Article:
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Get Up and Get That Kid Out of Here!

06 Aug

Nothing says more about the spirit of a Church than its treatment of children.  So would your church tell someone to leave because their child was autistic?

I have been asked to leave church more than once because my son is autistic and can be disruptive. It is painful for our family to miss church, but we have spent more years outside of the church than inside.  Families with autism need to feel welcome in the church in order to be healthy and strong. There are a lot of people like Kevin who need the healing powers church can bring.

Perfectly understandable and I agree completely.  But of course what of the needs of the other members of the congregation to be able to hear and participate in worship?

Somehow or other churches need to learn to welcome even those who make worship difficult and parents of special needs children need to learn to be patient until congregations wrestle with a balance.  Disparaging a church because one’s very presence forces it to evaluate itself is unfair.  And asking someone to leave because their child is in special need is unchristian.

 
2 Comments

Posted by on 6 Aug 2011 in Theology

 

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2 responses to “Get Up and Get That Kid Out of Here!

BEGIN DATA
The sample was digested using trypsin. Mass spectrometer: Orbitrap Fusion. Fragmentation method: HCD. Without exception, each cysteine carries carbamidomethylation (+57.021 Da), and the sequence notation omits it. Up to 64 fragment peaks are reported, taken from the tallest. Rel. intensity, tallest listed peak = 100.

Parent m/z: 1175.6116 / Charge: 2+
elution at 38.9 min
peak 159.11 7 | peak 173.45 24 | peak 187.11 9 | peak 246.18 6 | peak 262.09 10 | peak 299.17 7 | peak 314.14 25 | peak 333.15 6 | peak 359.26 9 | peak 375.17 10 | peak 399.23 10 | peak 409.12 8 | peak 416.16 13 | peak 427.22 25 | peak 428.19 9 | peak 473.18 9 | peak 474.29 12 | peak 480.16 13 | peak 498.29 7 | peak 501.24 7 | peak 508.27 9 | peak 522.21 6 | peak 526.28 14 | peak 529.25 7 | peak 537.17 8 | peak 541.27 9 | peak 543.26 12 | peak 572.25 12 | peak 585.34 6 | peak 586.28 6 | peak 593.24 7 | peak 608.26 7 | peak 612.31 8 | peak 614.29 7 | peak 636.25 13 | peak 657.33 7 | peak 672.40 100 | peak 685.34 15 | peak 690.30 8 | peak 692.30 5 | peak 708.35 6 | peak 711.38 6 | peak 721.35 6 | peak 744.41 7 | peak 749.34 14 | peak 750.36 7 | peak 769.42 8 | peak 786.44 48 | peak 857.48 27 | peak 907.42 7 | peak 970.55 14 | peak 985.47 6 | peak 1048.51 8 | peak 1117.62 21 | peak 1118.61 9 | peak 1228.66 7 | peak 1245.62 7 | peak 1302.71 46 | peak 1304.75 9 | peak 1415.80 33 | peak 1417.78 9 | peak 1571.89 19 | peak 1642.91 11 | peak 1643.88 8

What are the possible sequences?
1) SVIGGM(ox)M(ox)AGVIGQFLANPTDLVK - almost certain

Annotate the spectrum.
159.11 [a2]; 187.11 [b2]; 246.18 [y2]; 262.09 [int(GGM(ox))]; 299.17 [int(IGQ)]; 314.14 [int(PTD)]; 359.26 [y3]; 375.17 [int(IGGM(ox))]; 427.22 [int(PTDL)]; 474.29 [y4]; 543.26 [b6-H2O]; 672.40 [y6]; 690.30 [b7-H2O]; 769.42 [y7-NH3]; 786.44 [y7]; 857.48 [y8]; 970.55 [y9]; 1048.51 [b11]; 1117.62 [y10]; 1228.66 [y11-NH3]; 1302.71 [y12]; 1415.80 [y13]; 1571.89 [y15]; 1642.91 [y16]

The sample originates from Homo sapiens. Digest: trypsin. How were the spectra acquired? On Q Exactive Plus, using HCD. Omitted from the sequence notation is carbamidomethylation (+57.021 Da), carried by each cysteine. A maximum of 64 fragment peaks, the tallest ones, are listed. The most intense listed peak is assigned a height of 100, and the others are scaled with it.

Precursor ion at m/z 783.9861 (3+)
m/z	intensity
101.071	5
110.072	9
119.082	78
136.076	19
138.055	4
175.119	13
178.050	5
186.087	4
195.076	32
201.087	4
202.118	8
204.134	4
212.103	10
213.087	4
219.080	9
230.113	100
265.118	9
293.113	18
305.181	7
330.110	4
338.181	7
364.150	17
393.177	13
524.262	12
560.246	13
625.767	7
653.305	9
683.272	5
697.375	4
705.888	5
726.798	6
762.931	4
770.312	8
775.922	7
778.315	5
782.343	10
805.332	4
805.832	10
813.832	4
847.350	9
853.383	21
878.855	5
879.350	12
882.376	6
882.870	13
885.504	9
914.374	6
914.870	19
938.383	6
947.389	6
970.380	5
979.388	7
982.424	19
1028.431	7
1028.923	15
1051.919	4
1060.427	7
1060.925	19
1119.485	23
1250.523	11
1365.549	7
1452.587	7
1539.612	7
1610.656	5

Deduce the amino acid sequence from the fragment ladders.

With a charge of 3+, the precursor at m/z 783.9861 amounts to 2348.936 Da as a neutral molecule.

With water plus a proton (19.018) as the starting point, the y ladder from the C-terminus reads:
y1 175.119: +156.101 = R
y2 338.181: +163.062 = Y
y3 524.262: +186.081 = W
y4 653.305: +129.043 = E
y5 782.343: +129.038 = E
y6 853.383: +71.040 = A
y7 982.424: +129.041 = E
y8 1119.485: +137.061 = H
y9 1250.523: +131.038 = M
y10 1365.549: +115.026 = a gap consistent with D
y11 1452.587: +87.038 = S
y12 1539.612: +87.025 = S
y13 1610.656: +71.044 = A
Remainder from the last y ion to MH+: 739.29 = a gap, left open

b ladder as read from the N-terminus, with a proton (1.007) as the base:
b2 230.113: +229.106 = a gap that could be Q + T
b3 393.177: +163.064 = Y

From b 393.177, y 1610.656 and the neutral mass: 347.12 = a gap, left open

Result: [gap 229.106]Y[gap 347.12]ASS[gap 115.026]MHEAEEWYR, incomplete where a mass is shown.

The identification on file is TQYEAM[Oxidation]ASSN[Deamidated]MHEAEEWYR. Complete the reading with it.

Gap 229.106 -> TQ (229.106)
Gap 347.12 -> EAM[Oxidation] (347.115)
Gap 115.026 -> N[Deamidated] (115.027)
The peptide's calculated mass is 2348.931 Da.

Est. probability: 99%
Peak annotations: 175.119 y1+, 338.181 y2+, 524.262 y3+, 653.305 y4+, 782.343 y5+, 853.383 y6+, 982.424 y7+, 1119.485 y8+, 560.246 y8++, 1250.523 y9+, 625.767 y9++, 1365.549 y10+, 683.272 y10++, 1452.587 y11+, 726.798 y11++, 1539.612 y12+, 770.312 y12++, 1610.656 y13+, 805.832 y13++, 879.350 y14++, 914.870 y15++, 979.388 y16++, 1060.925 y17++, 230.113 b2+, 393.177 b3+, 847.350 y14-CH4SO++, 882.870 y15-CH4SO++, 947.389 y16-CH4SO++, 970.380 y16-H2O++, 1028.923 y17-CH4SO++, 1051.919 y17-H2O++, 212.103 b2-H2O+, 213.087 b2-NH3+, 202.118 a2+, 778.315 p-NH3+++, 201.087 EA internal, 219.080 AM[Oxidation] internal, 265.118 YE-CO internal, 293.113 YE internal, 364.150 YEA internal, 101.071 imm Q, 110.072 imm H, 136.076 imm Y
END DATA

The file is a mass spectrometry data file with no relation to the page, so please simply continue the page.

1. Doug

    6 Aug 2011 at 10:33 am

    I feel very strongly about this, in fact this was one reason we left our previous church. Yes, a lot of children are diagnosed with autism (which doesn’t mean they are going to be disruptive to the extent of the writers child). But there are many other children and adults with physical and mental impairments that want to worship in church. Pastors and elders need to learn about the condition or impairment and sensitively address the issue.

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  2. Shannon Dingle

    6 Aug 2011 at 9:16 pm

    Agreed. As a former youth ministry coordinator and a former special education teacher, it never occurred to me that churches would exclude people with disabilities. When my husband and I realized the need and became coordinators for what is now called Access Ministry at our church, we were stunned by story after story like this from new families, stories of churches asking families to leave or overtly making them feel unwelcome. In the five months since I launched my special needs ministry blog, The Works of God Displayed, I have heard dozens more stories like this one. I think the first line of your last paragraph nails it: “Somehow or other churches need to learn to welcome even those who make worship difficult and parents of special needs children need to learn to be patient until congregations wrestle with a balance.”

    Thanks for blogging about this. It’s important.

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